Taliban Pocketing $2.5 Billion In US Taxpayer Humanitarian Aid: Inspector General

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by Tyler Durden
Friday, Nov 17, 2023 - 08:30 AM

Authored by John Haughey via The Epoch Times (emphasis ours),

U.S. taxpayers have provided $2.5 billion in humanitarian assistance for Afghanistan to international nonprofit organizations since the United States’ abrupt August 2021 withdrawal—a chaotic departure scarred by suicide bombings that killed 180 people, including 13 American service members.

Special Inspector General for Afghanistan Reconstruction (SIGAR) John Sopko testifies before the House Foreign Affairs Committee in Washington on Nov. 14, 2023. The inspector general is frustrated by a lack of cooperation from the Biden administration’s State Department in figuring out where $2.5 billon in U.S. humanitarian assistance has been spent since August 2021. (Madalina Vasiliu/The Epoch Times)

No one knows how that money is being spent except, likely, the leaders of Afghanistan’s ruling Taliban.

And, apparently, that’s acceptable with the Biden administration and its State Department, which has resisted efforts by an inspector general cadre since 2008 to track Afghan economic assistance allocations.

The State Department has basically obfuscated, delayed reports ... ordered their employees not to talk to us,” John Sopko, special inspector general for Afghanistan Reconstruction (SIGAR), told the House Foreign Affairs Committee on Nov. 14.

“We’ve gone out of our way to work with them but we're still not getting cooperation.”

He noted that Special Representative for Afghanistan Thomas West has ignored “countless entreaties to meet” to “share information, learn what's going on and what their issues are so we can try to help them.”

The House panel hearing preceded a later Afghanistan-related discussion before the House Foreign Affairs Oversight and Accountability Subcommittee that retraced decisions by the Trump and Biden administrations leading to the Aug. 26, 2021, calamity that ended America’s near-20-year Afghan war. The hearings spanned nearly six hours.

We do not know, period,” how humanitarian assistance is being used, said Mr. Sopko, who has led SIGAR since its inception. "But evidence from multiple sources, including the U.S. Agency for International Development (USAID), indicates that “the Taliban is diverting or otherwise benefiting” while intended beneficiaries are not.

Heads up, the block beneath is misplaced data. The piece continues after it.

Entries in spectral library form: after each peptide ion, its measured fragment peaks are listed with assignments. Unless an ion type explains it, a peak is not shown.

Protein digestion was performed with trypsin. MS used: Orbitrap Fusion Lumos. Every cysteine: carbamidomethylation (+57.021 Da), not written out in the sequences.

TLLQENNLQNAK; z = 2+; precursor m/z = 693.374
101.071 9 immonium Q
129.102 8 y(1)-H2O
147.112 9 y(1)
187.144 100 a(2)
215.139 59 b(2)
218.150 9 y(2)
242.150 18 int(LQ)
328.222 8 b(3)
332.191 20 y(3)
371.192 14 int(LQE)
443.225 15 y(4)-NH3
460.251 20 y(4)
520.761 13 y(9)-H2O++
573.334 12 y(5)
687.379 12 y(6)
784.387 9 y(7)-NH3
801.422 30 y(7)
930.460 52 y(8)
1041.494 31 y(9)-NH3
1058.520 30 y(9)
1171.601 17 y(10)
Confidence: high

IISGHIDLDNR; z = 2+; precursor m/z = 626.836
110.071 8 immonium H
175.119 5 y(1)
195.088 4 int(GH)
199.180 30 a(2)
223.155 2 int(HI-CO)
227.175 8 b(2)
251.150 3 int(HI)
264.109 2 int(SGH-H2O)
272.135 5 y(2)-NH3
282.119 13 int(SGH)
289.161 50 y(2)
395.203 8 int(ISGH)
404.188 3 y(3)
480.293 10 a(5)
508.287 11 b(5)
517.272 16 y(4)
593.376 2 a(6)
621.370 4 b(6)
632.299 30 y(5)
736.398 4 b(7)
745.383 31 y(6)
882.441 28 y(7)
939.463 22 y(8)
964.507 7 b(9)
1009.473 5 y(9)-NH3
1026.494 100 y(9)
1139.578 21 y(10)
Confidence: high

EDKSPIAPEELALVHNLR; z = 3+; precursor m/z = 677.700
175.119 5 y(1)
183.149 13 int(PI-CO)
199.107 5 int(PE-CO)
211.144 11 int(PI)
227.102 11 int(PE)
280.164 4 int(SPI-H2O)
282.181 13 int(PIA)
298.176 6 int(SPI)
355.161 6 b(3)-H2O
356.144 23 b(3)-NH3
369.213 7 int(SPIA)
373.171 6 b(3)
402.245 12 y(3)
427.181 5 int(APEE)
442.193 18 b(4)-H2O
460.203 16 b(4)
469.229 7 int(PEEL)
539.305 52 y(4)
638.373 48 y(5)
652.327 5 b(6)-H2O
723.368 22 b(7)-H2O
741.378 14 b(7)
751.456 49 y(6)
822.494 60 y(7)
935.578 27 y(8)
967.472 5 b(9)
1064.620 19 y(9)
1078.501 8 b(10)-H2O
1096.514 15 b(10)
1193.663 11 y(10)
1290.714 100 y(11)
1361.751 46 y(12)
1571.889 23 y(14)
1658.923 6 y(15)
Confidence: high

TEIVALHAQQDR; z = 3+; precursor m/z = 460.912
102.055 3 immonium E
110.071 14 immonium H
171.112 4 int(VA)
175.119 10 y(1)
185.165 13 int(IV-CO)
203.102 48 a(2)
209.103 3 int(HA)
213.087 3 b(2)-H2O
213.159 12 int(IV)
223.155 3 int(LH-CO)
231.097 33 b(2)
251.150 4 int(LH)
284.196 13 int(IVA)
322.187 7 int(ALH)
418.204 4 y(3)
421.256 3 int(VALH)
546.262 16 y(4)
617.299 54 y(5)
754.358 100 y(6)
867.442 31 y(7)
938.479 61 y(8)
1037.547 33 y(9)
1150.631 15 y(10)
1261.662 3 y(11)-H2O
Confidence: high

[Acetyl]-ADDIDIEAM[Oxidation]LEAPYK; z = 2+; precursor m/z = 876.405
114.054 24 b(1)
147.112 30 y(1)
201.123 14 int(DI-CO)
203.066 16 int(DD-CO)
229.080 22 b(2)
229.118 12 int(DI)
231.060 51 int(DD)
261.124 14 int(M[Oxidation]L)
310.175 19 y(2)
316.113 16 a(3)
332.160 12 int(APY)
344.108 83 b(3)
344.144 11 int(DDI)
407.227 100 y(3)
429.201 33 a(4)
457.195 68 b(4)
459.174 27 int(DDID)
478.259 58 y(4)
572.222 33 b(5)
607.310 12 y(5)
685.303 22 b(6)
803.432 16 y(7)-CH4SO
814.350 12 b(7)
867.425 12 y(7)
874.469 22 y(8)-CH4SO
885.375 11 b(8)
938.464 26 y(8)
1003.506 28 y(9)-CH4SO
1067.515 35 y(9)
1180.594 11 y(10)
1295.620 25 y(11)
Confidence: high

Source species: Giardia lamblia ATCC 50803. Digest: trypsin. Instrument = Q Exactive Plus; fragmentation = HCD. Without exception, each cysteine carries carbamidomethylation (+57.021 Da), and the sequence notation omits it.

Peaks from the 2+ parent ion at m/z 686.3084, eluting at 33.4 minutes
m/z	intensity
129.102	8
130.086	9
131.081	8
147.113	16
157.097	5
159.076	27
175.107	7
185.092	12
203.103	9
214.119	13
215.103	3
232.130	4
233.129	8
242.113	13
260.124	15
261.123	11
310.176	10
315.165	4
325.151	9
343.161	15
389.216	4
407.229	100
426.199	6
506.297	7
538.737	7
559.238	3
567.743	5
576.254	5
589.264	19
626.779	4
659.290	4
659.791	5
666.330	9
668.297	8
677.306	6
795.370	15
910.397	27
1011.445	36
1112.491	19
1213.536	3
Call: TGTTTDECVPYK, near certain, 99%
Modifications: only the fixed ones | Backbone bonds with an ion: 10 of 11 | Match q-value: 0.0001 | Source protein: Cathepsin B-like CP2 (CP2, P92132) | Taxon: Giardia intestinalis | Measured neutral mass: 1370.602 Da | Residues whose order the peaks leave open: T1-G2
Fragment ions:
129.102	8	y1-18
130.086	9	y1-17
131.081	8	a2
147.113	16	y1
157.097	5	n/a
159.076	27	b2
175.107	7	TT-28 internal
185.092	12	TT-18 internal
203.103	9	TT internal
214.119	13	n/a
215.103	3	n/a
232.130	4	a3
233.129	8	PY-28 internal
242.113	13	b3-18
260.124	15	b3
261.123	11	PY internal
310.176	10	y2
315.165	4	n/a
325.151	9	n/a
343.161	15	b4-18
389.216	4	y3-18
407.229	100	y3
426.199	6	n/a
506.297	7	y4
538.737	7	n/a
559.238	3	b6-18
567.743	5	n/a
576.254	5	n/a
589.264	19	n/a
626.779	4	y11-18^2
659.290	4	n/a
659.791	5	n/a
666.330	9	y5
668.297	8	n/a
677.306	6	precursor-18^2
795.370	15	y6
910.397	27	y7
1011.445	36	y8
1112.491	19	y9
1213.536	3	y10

“Many would like to believe we are aiding Afghan people while successfully bypassing the Taliban. This can be viewed as a useful fiction, as it ignores the fact that it’s impossible to entirely bypass the Taliban regime,” he said.

Because the United States doesn't recognize the Taliban-led Afghan government, it allocates humanitarian aid through international nongovernmental organizations (NGOs) and U.N. agencies.

Those NGOs and agencies all report routine, widespread misappropriation by the Taliban, Mr. Sopko said.

The Taliban pressures the U.N. and other NGOs to issue contracts to Taliban-affiliated companies, to partner with Taliban-affiliated NGOs, and to not partner with other NGOs. The Taliban have embedded intelligence officials in U.N. agencies to supervise their work, facilitate the interference and diversion, and censor reporting about it,” he said. “The Taliban also collect taxes and other fees from EU- and U.S.-funded implementing partners.”

While such pilferage is “not unique to the Taliban,” Mr. Sopko said, in this case, “diverted U.S. assistance may now be funding terrorist activities in addition to enriching the pockets of corrupt officials.”

Our research confirms those who control the guns control the aid,” he said.

House Foreign Affairs Committee Chair Michael McCaul (R-Texas), noting that the United States remains the “largest donor of humanitarian assistance to Afghanistan” and that he supports this so long as there are assurances that it's used as intended, said he was troubled “that the Biden administration is pursuing a policy of engagement at all costs” with the Taliban while not holding the Sunni ultra-fundamentalist sect “to account for their crimes.”